Ankle sprains are one of the most commonly diagnosed injuries in the United States—by some accounts there are around 25,000 new sprains each day. Kids and young athletes are the most at risk, but the truth is that almost anyone, at any age, can sprain their ankle after an awkward tumble. Many cases can be resolved through home care, but it’s important for a professional to assess the damage to minimize the risk that a bad sprain turns into future pain.
Assessing a Sprained Ankle
Your ankle relies on a number of thick, strong bands of tissue called ligaments to hold the bones in the joint together and in proper alignment. An ankle sprain occurs when one or more of these ligaments are stretched or torn. Most frequently, this occurs in the lateral ligaments on the outside of the ankle (inversion), but ligaments on the inside (eversion sprain) or above (high ankle sprain) can also be injured.
There are three classification grades based on severity:
- Grade I: Stretching of the ligament is mild, and tears are microscopic. You would feel a little tenderness and observe some swelling.
- Grade II: The ligament has been partially torn, and swelling and tenderness is more pronounced. The ankle may feel “loose” when moved in a certain way.
- Grade III: One or more ligaments are completely torn. Bruising, tenderness, swelling, and instability may be significant.
Don’t Skip the Diagnosis
Despite how common sprains are, it’s important that you visit our office to get a full examination. There are a couple of very good reasons for this:
First, ankle sprains don’t always occur on their own. A thorough exam may reveal broken bones, torn peroneal tendons, damage to cartilage, or other injuries that need to be addressed.
Second, moderate-to-severe sprains may lead to chronic pain, or even continued ankle instability, if not treated quickly and effectively. This can significantly reduce your long-term mobility and comfort, so it’s best not to take the chance.
First Aid for a Sprain
When you first feel a painful twinge in your ankle, you may be tempted to try to push through it. Don’t. The best thing is to get off your foot immediately and practice RICE therapy until you can get in for an appointment. RICE stands for:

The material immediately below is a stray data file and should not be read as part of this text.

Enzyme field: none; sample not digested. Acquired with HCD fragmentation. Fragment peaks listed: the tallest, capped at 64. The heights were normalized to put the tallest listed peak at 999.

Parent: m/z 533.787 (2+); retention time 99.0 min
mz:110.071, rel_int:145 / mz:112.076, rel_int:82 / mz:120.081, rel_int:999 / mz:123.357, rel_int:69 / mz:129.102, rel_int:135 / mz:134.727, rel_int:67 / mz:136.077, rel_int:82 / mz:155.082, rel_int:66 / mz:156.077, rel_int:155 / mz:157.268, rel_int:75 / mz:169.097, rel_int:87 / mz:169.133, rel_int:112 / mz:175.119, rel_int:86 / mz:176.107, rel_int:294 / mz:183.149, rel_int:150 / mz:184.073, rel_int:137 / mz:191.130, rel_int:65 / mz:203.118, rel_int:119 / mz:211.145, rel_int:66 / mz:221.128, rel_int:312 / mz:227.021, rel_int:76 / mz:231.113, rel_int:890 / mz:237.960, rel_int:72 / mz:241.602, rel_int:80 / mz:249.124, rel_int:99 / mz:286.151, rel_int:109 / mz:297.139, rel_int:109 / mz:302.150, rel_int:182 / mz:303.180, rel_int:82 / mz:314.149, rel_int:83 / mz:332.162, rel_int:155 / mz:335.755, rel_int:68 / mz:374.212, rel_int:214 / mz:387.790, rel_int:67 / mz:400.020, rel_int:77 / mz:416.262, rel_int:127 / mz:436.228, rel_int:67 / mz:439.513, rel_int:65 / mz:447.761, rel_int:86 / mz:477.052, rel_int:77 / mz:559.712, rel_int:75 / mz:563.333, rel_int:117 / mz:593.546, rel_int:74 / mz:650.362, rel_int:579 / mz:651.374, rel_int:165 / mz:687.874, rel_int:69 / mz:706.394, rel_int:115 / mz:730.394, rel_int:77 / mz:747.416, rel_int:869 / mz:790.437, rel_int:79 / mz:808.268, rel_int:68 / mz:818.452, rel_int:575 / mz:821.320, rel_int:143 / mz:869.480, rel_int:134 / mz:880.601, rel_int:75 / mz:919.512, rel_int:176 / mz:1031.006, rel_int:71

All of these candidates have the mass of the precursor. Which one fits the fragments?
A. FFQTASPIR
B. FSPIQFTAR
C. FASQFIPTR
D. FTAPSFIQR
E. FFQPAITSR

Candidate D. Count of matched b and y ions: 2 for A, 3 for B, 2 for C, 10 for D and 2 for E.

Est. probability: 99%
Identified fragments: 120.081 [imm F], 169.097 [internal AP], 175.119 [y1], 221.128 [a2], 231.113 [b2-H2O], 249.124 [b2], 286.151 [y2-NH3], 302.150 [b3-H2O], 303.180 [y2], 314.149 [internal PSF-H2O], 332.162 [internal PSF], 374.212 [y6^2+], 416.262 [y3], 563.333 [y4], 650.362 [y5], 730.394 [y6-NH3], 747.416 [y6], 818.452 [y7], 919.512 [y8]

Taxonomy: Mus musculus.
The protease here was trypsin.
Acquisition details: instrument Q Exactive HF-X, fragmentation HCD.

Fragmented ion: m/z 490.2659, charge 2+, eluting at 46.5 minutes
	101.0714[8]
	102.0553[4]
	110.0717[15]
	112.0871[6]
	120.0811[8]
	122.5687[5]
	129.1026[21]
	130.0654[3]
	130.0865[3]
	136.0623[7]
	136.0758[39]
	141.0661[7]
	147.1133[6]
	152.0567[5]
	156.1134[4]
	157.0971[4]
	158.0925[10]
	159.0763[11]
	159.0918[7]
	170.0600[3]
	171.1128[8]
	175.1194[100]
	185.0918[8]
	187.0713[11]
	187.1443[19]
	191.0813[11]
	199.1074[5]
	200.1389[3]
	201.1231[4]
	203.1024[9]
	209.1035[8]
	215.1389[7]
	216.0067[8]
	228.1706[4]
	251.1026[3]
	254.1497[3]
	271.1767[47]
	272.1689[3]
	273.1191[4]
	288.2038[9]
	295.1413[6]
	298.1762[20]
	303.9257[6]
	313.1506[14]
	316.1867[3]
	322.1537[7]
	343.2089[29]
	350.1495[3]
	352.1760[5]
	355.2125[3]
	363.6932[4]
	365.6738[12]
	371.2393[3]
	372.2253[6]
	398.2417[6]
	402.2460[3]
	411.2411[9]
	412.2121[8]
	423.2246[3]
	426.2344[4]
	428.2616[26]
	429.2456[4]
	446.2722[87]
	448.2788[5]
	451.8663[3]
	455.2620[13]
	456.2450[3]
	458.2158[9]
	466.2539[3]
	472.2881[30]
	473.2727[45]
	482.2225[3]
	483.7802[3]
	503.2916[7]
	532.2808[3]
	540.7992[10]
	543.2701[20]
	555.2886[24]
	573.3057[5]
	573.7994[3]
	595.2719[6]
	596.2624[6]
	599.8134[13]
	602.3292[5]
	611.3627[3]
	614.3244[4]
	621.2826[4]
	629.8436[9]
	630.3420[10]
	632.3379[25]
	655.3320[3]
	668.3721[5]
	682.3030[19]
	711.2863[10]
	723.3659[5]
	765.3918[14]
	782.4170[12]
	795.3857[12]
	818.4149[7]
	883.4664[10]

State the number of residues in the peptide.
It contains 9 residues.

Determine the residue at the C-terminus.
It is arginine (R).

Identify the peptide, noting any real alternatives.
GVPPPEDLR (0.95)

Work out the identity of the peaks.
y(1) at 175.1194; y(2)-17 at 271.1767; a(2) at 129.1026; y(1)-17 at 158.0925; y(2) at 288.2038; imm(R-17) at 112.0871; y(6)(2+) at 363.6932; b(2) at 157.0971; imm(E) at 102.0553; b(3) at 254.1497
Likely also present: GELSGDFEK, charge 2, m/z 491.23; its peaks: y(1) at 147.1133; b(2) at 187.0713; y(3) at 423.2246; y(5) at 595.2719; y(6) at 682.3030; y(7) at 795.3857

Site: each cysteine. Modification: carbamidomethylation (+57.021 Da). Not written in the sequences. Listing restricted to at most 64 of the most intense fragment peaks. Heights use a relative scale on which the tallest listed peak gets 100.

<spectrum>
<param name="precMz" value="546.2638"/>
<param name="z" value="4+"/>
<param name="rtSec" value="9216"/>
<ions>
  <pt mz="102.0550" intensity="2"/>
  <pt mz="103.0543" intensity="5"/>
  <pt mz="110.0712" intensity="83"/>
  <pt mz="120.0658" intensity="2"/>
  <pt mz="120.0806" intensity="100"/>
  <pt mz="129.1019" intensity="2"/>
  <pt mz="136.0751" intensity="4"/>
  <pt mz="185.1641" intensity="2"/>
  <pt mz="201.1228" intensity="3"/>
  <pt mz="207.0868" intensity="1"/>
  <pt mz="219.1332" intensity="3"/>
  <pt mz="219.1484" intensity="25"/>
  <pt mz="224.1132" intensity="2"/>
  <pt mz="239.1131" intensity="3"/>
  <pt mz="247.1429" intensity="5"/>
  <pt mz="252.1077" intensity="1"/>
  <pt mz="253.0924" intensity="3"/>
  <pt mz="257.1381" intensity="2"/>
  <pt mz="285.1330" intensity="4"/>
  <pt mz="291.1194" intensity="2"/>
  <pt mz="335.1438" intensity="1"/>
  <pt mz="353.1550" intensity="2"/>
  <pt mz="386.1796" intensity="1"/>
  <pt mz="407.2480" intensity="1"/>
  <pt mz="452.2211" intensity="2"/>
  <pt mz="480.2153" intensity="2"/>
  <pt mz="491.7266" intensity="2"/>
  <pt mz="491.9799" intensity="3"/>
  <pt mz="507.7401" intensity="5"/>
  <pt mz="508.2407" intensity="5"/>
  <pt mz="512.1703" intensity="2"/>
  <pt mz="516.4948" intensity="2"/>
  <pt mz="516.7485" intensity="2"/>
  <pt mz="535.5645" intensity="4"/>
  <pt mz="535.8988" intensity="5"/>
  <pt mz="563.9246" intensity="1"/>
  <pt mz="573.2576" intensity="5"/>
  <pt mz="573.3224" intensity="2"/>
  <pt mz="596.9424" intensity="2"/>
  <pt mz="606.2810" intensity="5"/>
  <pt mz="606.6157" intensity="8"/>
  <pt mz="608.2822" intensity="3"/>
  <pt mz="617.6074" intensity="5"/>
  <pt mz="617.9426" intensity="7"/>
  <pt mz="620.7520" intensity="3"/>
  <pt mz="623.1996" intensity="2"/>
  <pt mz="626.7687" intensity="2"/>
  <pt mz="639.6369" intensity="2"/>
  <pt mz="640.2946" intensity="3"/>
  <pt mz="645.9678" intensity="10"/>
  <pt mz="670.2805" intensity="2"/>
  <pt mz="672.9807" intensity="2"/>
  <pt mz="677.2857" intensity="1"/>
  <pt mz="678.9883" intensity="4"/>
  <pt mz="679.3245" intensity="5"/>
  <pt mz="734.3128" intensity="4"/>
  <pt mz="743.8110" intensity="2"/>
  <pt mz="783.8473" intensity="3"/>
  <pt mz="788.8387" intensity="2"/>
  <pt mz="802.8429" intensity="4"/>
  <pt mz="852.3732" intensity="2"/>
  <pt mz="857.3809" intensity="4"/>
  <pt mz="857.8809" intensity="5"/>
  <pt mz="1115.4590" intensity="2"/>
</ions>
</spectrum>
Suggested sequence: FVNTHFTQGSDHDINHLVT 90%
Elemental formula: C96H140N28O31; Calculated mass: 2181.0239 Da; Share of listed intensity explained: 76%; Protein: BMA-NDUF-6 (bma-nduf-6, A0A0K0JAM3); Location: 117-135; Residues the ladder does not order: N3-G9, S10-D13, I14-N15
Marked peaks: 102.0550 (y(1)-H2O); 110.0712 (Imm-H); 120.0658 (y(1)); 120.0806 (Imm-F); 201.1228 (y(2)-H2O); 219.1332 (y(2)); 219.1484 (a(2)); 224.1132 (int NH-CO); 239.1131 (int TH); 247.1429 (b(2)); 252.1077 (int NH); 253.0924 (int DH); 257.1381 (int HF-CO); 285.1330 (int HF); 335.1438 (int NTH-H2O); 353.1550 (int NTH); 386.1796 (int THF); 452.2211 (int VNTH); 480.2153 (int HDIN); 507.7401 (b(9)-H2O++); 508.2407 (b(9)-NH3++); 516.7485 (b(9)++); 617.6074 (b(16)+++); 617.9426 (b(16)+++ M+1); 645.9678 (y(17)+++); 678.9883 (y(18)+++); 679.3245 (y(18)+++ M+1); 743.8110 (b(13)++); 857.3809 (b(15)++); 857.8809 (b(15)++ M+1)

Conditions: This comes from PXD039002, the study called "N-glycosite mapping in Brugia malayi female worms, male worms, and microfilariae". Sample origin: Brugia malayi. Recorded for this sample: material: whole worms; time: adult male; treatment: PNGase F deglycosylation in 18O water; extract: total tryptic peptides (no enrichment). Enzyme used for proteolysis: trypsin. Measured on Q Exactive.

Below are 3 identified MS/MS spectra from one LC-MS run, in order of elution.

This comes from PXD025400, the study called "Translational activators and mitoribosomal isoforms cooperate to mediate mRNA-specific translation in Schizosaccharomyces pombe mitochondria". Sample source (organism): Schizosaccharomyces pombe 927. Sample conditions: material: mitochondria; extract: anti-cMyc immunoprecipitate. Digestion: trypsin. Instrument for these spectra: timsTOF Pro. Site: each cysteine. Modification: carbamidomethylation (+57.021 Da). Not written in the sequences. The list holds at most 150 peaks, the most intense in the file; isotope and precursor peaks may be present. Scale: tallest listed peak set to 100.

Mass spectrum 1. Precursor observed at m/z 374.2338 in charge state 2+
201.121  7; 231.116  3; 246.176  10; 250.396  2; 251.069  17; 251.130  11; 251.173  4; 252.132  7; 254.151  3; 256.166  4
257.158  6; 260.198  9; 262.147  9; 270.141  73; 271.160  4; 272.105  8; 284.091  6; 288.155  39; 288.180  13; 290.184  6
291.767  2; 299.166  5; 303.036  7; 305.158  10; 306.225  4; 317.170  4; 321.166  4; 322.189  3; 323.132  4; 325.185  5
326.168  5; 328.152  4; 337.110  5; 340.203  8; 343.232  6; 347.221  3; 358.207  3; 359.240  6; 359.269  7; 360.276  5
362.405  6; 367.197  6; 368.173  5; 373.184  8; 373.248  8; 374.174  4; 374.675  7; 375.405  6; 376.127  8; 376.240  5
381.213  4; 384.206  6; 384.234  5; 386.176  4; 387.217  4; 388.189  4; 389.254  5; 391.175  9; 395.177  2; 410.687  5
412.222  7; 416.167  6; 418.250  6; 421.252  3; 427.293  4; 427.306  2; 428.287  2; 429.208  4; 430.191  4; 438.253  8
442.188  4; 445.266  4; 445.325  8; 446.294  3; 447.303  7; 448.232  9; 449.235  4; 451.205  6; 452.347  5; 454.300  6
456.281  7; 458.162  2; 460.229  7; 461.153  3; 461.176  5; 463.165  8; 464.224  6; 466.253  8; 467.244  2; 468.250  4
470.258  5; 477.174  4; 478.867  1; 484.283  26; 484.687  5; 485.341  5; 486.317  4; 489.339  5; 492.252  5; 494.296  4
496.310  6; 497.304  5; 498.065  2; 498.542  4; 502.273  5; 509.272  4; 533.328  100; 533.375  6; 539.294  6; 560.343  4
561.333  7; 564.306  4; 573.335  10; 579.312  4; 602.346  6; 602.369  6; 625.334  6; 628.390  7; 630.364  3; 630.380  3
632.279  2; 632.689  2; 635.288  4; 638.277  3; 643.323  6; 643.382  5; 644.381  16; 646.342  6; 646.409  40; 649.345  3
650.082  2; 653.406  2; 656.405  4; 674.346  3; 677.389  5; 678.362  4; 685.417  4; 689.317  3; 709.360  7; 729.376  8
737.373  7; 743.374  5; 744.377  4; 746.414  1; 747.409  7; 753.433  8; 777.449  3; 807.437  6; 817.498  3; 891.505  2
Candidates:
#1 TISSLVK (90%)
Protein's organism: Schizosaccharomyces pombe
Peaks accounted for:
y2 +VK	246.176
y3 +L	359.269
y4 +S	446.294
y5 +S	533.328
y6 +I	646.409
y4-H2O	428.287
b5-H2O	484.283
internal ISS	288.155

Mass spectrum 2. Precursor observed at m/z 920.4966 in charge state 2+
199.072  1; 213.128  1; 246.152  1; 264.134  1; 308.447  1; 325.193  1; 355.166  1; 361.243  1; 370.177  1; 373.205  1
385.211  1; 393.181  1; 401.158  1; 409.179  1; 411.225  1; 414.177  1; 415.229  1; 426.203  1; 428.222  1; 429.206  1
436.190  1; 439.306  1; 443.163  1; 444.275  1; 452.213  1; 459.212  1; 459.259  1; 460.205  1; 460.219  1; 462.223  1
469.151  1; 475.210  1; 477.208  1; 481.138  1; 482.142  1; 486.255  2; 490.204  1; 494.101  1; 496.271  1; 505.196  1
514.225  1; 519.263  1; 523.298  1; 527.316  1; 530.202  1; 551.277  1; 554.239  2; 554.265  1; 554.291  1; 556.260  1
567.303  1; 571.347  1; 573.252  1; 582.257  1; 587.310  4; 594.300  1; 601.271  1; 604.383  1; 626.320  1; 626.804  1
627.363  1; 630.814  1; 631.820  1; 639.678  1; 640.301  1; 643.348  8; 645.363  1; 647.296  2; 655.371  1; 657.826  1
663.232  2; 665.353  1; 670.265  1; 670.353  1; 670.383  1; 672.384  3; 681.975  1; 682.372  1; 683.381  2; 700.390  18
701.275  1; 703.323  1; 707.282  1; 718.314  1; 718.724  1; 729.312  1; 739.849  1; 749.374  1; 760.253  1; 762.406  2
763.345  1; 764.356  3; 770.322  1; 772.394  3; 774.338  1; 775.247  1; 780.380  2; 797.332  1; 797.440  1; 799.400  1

- Rest: Take the weight off your ankle; don’t walk on it.
- Ice: Use something cold wrapped in thin cloth, up to 20 minutes per hour as necessary.
- Compression: Use a bandage or wrap.
- Elevation: Keep your ankle raised when you sit or recline.
Tailored Treatment for Ankle Sprains
The treatment approach will be based on the type and severity of the initial injury The good news is that the vast majority of sprains (even very serious ones) can be treated successfully using conservative methods.
For a Grade I sprain, RICE therapy (along with temporary use of over-the-counter pain medications) may be all the treatment you need. At Grade II and above, however, we may need to take more action to ensure proper healing with the lowest risk of long-term issues.
Often the ankle may need to be immobilized for a period of time to protect the joint while it heals. Less severe injuries may only need a brace or walking boot, while a more serious tear could require a short leg cast for 2-3 weeks.
As the injury heals, we’ll be able to provide a schedule for when you can start to bear weight, engage in progressively more vigorous activity, and pursue physical therapy. This is a crucial part of helping you regain lost muscle strength, range of motion, and flexibility without risking a re-injury. It’s important for you to follow your doctor’s instructions carefully.
Very rarely, surgery might be necessary. If we believe your case requires a more invasive treatment approach, we will refer you to the proper specialist.
Don’t shrug off an ankle sprain—get the help you need to get back on your feet quickly and avoid long-term pain. Request an appointment with the Wilks Advanced Foot Care using our online contact form, or give us a call at (541) 673-0742 today.